So…

A Feminine Mystique All Her Own

What do we think about this?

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6 responses to “So…

  1. I haven’t read the article yet, but I can say that I don’t like the pattern on her sunroom furniture.

  2. Haha. Yeah, the sunroom isn’t my taste.

    I feel like I need a bit more history to really get a feel for the characters in this play. I’m with her on not being a real fan of Betty Friedan, but I’m not exactly sure what she does think. It sounds to me from the article that she’s all about women being strong, free thinkers, and valued; she just doesn’t think they should whine about it. I’m all there.

  3. Um, yeah, my first impression is that the furniture is just ugly beyond belief.

    My second impression is that I’ve never been a big fan of what she wrote…but that her being a woman had nothing to do with that (I just generally disagreed with her political philosophy and Rush Limbaugh-ish attitude). In a sense, I suppose you can call that a success for feminism. She can be judged on her merits, not her gender.

  4. If you haven’t read Betty Friedan’s book, you need to. It’s a classic, and it’s not the crazy piece that Fundy circles like to think it is. It’s well-reasoned and well-researched, and you need that kind of background to realize what someone like Schlafly was saying and what else her audience was hearing at the same time. You should also read something about the ERA. I’ve got a great book on it at home that I read about two months ago. I’ll try to remember to post it up here. It’s a fascinating period of time, and the number of opposing messages that were going on at the same time in the media is just astounding.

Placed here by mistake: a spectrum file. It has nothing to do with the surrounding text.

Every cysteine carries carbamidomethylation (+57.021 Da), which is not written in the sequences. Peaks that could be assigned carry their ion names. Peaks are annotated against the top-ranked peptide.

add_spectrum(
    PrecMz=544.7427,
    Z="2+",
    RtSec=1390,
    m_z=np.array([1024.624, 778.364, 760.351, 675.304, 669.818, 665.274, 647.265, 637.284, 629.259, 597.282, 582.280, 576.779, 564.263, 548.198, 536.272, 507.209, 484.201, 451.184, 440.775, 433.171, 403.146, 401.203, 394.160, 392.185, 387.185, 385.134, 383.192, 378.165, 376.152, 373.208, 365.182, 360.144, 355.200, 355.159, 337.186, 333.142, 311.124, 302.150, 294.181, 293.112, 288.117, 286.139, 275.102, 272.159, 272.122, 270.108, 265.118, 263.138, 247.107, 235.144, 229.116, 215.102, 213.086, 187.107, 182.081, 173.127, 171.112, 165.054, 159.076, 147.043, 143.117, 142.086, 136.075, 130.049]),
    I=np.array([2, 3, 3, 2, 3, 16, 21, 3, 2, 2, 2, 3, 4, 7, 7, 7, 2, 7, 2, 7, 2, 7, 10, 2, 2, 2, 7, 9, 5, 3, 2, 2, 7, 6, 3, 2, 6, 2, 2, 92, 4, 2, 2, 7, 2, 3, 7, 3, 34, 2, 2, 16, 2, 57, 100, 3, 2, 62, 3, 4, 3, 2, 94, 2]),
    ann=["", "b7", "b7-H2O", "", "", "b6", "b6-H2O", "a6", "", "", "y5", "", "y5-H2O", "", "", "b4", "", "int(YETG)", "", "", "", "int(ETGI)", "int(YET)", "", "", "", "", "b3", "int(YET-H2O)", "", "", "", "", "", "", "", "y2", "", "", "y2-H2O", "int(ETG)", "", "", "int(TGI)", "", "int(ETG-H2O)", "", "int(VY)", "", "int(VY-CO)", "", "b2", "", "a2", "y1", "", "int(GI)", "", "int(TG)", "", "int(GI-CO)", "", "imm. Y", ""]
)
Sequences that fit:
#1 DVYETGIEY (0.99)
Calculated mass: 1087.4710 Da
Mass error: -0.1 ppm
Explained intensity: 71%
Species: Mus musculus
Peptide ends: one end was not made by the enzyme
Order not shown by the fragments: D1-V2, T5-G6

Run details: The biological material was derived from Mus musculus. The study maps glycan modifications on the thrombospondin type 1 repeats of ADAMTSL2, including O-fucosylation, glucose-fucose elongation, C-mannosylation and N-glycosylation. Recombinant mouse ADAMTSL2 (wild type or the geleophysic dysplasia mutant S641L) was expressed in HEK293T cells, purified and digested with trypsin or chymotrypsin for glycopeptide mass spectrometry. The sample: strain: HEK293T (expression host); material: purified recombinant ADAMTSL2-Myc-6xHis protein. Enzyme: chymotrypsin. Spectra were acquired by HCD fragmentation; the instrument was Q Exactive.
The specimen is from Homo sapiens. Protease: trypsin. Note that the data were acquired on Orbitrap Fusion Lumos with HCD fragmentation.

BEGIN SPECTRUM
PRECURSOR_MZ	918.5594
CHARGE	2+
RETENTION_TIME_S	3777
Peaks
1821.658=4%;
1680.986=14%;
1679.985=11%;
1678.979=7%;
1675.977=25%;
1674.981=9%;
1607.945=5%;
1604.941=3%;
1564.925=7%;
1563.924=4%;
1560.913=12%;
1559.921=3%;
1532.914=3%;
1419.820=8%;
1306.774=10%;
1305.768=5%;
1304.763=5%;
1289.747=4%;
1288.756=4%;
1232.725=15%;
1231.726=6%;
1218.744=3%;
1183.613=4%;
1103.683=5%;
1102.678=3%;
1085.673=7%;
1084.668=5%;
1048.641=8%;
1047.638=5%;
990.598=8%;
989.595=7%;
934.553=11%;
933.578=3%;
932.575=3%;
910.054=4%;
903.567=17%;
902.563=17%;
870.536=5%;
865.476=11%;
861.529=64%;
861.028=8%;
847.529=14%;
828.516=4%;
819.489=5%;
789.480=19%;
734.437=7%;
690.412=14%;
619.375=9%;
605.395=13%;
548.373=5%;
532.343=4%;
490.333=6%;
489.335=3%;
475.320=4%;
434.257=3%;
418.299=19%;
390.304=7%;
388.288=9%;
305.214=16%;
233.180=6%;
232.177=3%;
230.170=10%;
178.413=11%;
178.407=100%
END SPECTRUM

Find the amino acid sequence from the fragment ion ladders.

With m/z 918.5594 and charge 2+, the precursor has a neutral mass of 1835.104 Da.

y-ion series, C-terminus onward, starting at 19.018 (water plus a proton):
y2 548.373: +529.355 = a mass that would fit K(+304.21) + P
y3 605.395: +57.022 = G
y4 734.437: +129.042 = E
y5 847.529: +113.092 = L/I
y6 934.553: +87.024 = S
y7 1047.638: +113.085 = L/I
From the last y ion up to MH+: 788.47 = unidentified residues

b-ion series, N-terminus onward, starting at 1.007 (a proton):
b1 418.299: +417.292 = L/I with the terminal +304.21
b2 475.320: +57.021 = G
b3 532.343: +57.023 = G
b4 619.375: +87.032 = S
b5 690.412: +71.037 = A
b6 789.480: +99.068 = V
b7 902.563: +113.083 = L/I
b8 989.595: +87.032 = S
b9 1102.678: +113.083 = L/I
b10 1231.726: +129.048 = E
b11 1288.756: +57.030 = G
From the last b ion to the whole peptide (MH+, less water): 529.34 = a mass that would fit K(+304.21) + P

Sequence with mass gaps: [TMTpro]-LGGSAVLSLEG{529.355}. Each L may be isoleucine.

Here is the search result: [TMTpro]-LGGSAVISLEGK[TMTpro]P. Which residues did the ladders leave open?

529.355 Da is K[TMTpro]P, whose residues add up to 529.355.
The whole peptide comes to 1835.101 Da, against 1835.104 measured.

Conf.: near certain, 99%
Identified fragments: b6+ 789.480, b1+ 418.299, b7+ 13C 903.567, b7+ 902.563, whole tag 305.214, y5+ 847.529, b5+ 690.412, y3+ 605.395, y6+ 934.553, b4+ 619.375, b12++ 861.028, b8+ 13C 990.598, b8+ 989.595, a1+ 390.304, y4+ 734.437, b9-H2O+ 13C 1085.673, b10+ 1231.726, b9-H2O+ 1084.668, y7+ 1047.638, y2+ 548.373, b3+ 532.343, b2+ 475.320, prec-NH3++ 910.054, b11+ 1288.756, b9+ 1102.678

5. Different messages may have been going out in the media about the ERA, but what matters is the legal impact of that admendemnt. Notwithstanding her poor taste in furniture and occasionaly overly-combative attiude, she did our nation an inestimatable service by shooting down the ERA.

    We have the equal protection clause to deal with discrimination. ERA would have been superfluous where it was needed, but would have opened entirely new legal cans of worms. It could, for example, be used against churches which refuse to make women pastors. It was contemplated as being used to require a kind of affirmative action in fields where male characteristics create male dominance–like physical contruction, where a women whose performance was inferior as a block layer would have to have been hired. It raised problems with the military.

    I could go on, but time forbids, although I can gather more evidence as I suspect Monica will contest my legal conclusions.

  6. I’ve done quite a bit of reading about the ERA, and while I wouldn’t vote for it at this point, I think I would have voted for it when it was first pushed. Most of my reading was out of a third-party kind of book that tried through interviews and primary source research to fairly represent both sides of the issue, and it was my feeling that the ERA would have served excellently for what it was intended to do. It’s also my feeling that many of the people who would have voted for the ERA then would never have believed what it could be used for today.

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